The threads have a chilling quality. The writers know they are discussing a means of death that could possibly be their own. The tone of the conversations is both casual and direct. Issues of morality seldom enter the deliberations, almost as if common agreement forbids them. These people could be discussing the amount of sugar to put into a gallon of iced tea.
Is Such a Site Legal?
Despite its denials, the site has caused controversy. Cases like that of Michael and Janice are appearing everywhere. The New York Times points out that Australia, Germany and Italy have been able to restrict access within their borders. It also posits that assisting suicide is illegal in many states.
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Most assisted suicide laws forbid actions that help someone to end their life. They were inspired by the late Dr. Jack Kevorkian, the Michigan pathologist who claimed to have actively participated in over a hundred suicides.
The site does not explicitly take or actively promote such action. However, many contest that claim and are trying to take action against the site and prevent the sharing of suicide-oriented information.
A Congressional Inquiry
The uproar over the site’s impact on vulnerable individuals is growing. After The New York Times published its article, seven members of Congress sent a letter to Attorney General Merrick Garland to determine the possible legal options. They stipulated that “there is no federal law criminalizing assisting or encouraging suicide.” At the same time, they asked the Attorney General six questions:
- Does the DOJ [Department of Justice] have the authority and discretion to investigate the Sanctioned Suicide website?
- Does the DOJ have the statutory authority to pursue a criminal case against Diego Joaquín Galante and Lamarcus Small, for their alleged role in operating or as members on the website? If not, why not?
- Does the DOJ have the technical expertise and human resources to identify these kinds of popular websites that promote suicide?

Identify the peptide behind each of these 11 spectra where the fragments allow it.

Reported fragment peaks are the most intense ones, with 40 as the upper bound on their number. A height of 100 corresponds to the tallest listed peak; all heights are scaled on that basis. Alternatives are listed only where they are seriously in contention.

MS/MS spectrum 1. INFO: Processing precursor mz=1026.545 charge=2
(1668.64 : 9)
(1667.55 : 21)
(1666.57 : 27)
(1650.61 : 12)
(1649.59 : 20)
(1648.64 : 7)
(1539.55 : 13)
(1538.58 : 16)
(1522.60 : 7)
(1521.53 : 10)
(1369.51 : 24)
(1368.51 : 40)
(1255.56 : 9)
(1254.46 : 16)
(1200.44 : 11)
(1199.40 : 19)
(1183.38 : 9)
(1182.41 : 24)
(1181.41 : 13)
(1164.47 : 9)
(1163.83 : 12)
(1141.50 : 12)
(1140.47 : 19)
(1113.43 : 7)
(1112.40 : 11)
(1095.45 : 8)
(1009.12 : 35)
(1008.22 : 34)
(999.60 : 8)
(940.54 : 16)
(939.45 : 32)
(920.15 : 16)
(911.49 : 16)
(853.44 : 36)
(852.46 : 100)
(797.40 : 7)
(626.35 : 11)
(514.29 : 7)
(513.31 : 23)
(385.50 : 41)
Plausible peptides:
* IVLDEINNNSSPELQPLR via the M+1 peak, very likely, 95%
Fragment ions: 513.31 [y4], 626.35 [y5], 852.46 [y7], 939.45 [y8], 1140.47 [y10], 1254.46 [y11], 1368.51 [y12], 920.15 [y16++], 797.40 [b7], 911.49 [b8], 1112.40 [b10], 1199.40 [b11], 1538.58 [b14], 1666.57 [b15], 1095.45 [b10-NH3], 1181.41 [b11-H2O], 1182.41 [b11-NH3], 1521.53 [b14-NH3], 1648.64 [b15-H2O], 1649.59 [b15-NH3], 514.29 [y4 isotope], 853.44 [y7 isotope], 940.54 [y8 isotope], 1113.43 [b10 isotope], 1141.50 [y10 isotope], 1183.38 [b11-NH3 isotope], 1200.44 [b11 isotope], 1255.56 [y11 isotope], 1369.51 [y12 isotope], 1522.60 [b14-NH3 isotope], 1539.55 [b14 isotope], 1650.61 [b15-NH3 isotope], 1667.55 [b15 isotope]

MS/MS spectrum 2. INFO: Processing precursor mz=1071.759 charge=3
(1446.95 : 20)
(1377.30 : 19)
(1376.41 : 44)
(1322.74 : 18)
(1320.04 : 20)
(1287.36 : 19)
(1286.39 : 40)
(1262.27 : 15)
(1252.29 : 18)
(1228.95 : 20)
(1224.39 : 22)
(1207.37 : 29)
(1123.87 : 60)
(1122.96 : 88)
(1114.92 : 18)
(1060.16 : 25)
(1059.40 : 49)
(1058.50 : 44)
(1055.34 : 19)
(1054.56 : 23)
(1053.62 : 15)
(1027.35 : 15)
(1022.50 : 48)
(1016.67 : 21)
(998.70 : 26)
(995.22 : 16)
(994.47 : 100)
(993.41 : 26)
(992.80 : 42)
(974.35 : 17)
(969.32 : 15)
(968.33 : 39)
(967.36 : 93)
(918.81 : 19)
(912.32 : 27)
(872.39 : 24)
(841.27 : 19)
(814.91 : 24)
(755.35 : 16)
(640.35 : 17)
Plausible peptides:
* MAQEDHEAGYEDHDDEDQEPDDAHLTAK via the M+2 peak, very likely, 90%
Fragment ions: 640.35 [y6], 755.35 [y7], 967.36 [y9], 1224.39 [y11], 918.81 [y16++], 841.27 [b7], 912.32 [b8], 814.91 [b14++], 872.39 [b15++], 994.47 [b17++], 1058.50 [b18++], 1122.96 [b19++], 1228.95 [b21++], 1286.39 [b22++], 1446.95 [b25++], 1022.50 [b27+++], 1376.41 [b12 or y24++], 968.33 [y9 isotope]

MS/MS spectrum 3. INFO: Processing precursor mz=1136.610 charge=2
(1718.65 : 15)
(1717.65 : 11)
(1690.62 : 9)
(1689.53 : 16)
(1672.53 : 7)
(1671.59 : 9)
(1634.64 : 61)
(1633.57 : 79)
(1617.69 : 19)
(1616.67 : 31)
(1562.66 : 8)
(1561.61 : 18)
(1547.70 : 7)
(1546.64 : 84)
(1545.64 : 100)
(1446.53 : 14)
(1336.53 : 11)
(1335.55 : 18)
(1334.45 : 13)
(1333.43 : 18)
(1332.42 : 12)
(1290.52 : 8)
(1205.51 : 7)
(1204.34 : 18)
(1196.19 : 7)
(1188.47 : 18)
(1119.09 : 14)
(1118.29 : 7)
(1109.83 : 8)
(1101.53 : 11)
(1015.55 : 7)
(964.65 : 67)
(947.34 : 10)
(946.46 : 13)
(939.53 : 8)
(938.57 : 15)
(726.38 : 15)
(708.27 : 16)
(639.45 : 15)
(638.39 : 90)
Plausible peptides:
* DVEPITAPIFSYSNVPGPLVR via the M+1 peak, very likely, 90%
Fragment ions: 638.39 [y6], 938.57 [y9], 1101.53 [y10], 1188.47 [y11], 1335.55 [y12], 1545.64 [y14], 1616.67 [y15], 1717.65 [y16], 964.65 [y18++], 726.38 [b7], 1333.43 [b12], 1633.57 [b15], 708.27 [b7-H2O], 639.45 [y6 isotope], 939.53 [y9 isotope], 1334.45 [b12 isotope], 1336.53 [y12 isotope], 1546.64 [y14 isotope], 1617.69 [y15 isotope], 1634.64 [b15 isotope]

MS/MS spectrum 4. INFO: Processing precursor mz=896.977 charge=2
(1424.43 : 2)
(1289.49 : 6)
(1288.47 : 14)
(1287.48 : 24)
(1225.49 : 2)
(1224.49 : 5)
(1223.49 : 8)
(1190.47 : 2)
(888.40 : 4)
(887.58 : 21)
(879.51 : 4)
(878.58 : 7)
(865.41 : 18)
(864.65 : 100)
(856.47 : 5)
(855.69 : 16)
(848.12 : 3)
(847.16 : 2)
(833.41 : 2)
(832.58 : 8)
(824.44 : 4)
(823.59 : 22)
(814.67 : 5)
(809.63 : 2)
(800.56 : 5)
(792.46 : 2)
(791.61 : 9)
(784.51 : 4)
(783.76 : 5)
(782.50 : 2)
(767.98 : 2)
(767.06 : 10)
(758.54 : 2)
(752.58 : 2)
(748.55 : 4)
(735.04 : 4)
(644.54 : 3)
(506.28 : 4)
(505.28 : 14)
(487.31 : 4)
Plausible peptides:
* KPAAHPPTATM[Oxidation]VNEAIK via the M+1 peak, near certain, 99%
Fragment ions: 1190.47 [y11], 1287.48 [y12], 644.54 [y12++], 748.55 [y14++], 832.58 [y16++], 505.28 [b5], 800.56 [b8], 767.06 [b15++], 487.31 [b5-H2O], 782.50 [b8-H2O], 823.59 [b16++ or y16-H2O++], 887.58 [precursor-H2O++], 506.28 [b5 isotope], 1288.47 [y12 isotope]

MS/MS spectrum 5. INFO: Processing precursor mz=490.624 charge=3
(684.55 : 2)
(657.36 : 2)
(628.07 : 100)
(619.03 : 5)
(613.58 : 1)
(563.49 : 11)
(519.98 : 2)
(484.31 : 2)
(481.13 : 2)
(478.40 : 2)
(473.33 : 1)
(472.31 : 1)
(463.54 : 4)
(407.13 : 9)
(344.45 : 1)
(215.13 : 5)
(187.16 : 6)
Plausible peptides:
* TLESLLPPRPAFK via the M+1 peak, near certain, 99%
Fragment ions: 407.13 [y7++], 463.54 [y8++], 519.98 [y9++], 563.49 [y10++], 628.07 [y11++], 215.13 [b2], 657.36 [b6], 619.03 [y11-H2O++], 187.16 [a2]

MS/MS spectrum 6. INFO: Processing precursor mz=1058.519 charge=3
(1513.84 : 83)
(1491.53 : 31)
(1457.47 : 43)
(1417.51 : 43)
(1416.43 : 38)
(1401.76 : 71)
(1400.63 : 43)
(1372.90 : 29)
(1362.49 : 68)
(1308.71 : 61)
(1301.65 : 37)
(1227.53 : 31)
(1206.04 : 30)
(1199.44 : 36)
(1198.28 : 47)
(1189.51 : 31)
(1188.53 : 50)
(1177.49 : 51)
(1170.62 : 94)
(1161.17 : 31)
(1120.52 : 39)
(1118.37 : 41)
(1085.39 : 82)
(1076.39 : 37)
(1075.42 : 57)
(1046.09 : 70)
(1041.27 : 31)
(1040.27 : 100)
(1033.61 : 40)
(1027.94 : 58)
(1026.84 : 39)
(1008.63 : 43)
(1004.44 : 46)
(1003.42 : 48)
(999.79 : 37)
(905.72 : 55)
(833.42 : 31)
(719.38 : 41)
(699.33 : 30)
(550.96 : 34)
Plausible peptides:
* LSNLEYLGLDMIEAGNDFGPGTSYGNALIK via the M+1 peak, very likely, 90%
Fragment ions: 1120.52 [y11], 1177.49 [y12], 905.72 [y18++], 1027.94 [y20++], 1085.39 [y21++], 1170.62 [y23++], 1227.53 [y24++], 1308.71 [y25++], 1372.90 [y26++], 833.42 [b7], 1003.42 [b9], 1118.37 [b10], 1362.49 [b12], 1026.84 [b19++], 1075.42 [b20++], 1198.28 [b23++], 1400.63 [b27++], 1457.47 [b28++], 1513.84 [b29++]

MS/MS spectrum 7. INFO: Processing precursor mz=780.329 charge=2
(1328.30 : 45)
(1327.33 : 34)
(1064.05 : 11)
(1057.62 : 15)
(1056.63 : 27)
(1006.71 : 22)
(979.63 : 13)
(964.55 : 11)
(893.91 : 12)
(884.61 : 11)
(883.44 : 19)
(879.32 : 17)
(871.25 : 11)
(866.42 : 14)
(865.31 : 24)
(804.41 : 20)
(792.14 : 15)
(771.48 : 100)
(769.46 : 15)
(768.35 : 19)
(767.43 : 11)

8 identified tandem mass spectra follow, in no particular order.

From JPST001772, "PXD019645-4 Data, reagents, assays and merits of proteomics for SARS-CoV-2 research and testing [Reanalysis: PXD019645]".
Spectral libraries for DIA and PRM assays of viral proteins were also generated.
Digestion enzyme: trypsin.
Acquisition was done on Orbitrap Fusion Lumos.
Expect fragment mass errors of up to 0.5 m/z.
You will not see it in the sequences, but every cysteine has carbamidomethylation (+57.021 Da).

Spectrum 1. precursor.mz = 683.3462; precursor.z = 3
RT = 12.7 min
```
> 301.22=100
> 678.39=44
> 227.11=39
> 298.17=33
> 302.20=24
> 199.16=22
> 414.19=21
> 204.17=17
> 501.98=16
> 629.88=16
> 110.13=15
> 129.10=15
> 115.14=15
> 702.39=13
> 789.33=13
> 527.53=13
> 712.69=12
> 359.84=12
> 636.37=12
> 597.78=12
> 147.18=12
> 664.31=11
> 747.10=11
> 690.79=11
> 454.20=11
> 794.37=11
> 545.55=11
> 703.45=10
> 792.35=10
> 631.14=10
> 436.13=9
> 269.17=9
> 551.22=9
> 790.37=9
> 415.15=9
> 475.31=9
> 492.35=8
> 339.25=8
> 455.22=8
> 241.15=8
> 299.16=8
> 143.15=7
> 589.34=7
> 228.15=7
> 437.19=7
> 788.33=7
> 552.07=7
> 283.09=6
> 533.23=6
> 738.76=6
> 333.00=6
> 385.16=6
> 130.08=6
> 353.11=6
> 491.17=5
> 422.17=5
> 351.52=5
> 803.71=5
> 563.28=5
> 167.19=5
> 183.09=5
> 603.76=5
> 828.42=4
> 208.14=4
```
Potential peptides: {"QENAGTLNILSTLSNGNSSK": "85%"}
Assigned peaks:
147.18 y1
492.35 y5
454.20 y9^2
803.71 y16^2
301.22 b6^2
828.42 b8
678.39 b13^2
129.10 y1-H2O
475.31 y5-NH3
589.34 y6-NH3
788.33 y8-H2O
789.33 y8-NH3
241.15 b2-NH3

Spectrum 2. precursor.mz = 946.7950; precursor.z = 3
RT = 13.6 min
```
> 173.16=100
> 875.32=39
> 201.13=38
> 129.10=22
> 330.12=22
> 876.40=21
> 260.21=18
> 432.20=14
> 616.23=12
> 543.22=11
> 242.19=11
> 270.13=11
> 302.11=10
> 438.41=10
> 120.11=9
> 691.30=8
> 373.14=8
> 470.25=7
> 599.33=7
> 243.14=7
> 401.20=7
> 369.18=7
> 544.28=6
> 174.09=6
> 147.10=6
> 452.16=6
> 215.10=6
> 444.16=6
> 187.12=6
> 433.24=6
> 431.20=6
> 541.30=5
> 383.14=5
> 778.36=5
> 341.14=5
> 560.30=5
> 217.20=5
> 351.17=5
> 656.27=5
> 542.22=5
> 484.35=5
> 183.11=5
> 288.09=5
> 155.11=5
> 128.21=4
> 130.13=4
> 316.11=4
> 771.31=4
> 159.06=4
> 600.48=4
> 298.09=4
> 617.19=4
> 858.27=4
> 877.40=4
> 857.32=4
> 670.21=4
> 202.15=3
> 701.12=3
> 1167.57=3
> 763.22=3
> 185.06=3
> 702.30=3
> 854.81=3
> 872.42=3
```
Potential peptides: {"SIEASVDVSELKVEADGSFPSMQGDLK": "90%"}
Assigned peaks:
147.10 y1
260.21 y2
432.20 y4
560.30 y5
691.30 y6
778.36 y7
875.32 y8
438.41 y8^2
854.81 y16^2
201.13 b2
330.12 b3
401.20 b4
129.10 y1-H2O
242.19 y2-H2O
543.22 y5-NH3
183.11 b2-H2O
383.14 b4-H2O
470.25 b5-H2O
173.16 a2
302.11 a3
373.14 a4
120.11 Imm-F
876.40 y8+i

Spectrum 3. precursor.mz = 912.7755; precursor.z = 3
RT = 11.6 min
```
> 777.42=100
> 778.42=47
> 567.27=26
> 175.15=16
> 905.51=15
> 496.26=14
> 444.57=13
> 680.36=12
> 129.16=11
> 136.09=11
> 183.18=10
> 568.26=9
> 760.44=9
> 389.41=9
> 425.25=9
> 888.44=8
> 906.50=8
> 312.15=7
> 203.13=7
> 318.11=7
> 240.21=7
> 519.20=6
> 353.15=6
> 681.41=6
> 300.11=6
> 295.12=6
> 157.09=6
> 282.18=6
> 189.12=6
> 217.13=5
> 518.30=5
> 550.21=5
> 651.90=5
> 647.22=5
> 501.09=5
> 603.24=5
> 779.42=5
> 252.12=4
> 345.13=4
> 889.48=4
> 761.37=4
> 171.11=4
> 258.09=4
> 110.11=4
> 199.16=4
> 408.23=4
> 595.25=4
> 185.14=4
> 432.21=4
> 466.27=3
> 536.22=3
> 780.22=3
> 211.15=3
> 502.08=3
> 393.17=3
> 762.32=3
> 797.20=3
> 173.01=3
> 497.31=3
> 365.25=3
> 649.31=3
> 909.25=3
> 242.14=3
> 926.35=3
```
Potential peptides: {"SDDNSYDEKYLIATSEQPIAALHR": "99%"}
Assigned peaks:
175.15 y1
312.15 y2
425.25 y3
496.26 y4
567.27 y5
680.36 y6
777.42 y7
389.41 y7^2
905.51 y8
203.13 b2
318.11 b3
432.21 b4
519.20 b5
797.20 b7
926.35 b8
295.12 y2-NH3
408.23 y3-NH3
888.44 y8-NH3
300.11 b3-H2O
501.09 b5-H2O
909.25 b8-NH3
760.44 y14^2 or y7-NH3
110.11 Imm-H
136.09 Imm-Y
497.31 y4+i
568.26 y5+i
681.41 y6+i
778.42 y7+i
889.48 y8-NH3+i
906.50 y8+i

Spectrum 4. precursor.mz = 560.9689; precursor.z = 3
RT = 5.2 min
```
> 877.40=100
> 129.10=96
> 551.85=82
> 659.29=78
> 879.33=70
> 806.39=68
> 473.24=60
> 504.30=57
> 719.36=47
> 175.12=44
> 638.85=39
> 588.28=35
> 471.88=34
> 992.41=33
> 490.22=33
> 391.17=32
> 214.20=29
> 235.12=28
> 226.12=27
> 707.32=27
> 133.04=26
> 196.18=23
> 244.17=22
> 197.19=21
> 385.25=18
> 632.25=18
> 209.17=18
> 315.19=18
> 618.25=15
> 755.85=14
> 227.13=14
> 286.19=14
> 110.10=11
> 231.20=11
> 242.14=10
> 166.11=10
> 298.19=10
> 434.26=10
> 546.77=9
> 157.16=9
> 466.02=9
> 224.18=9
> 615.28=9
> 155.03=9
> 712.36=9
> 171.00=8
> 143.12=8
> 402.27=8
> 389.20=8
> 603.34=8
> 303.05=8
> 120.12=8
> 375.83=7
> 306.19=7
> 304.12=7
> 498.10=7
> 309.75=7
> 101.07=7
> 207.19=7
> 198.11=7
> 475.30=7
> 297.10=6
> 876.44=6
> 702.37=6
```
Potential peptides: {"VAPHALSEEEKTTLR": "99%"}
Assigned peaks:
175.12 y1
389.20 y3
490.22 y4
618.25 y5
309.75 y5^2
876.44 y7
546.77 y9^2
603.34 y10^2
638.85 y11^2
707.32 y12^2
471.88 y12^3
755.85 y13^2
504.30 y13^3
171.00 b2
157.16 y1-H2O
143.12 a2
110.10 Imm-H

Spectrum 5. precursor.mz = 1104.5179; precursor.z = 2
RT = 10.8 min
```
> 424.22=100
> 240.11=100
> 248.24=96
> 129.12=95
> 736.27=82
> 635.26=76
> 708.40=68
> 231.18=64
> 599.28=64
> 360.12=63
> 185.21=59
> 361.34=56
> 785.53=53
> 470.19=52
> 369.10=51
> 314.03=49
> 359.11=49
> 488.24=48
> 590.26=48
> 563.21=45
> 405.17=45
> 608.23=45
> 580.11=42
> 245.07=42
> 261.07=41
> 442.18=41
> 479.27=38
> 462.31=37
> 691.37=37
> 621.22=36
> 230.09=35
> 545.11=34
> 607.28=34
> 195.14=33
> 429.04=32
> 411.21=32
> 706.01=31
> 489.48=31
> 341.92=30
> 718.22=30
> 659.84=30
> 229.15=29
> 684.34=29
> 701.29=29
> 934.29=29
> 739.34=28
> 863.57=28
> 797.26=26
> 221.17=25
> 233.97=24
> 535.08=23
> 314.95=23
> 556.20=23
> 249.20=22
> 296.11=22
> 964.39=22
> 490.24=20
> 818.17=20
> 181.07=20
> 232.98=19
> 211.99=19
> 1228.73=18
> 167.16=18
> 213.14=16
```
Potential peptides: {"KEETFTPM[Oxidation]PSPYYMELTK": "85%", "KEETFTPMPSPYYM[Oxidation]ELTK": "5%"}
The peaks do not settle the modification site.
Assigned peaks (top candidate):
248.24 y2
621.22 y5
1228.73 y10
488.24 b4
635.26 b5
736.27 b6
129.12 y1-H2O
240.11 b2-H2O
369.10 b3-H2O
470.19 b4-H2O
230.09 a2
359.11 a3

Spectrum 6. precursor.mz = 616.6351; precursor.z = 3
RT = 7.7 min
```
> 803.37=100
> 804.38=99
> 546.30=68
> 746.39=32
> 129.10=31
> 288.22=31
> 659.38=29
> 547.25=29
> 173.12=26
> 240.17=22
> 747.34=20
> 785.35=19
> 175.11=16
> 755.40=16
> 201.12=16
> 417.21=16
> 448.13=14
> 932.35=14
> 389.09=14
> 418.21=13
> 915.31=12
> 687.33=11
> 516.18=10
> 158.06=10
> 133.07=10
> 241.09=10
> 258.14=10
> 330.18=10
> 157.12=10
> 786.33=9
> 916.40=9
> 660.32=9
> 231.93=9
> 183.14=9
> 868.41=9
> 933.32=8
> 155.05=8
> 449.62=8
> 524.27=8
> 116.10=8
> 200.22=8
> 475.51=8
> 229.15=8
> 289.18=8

- Does the DOJ share information about websites that promote suicide with state and local law enforcement?
- Does the DOJ share information about websites that promote suicide with community-based organizations involved in suicide prevention and mental health care?
- What actions can Congress take to give the DOJ the authority necessary to prosecute the Sanctioned Suicide website owners and delist the site in the United States?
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These questions indicate that the problem is serious. Evidence is mounting that people are acting on the information found on this and other sites. By “sanctioning” suicide, these sites send the message that suicide can be validated. America needs to join the other countries that have dared to take down these sites that lurk in the shadowy regions of the Internet.
There are measures parents can take to mitigate the influence of all such sites on their children.
The first thing is to be aware of the existence of such dangers. In our disordered world, it is yet another worry among many. We find it hard to believe that such things exist. However, the influence of the culture of death spares no one.
Since the matter deals with such a deadly issue, parents must address it by ensuring that such sites are forever banned on their home networks through software filters. Parents must act upon any suspicious indications that children are visiting these sites or toying with the idea of suicide.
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A second measure is nourishing those spiritual values contrary to the frustrations that youth often face. Parents should encourage religious devotions and practices—and be an example for their children. They can endorse wholesome cultural and artistic pastimes that feed spiritual appetites. They should also protect children from harmful cultural influences (like Hollywood and pornography). They can diminish material expectations that can lead to stress and depression. Parents and children can be engaged in the culture war and thus learn from an early age to fight the culture of death.
Prayer is perhaps the most important step to confronting this danger, especially once perceived. The devil’s influence is especially evident in these cases since he endeavors to tempt us to do the greatest harm to ourselves. Prayer and sacrifice can do wonders. We must engage in a supernatural battle against the devil who directs our culture and targets the most vulnerable.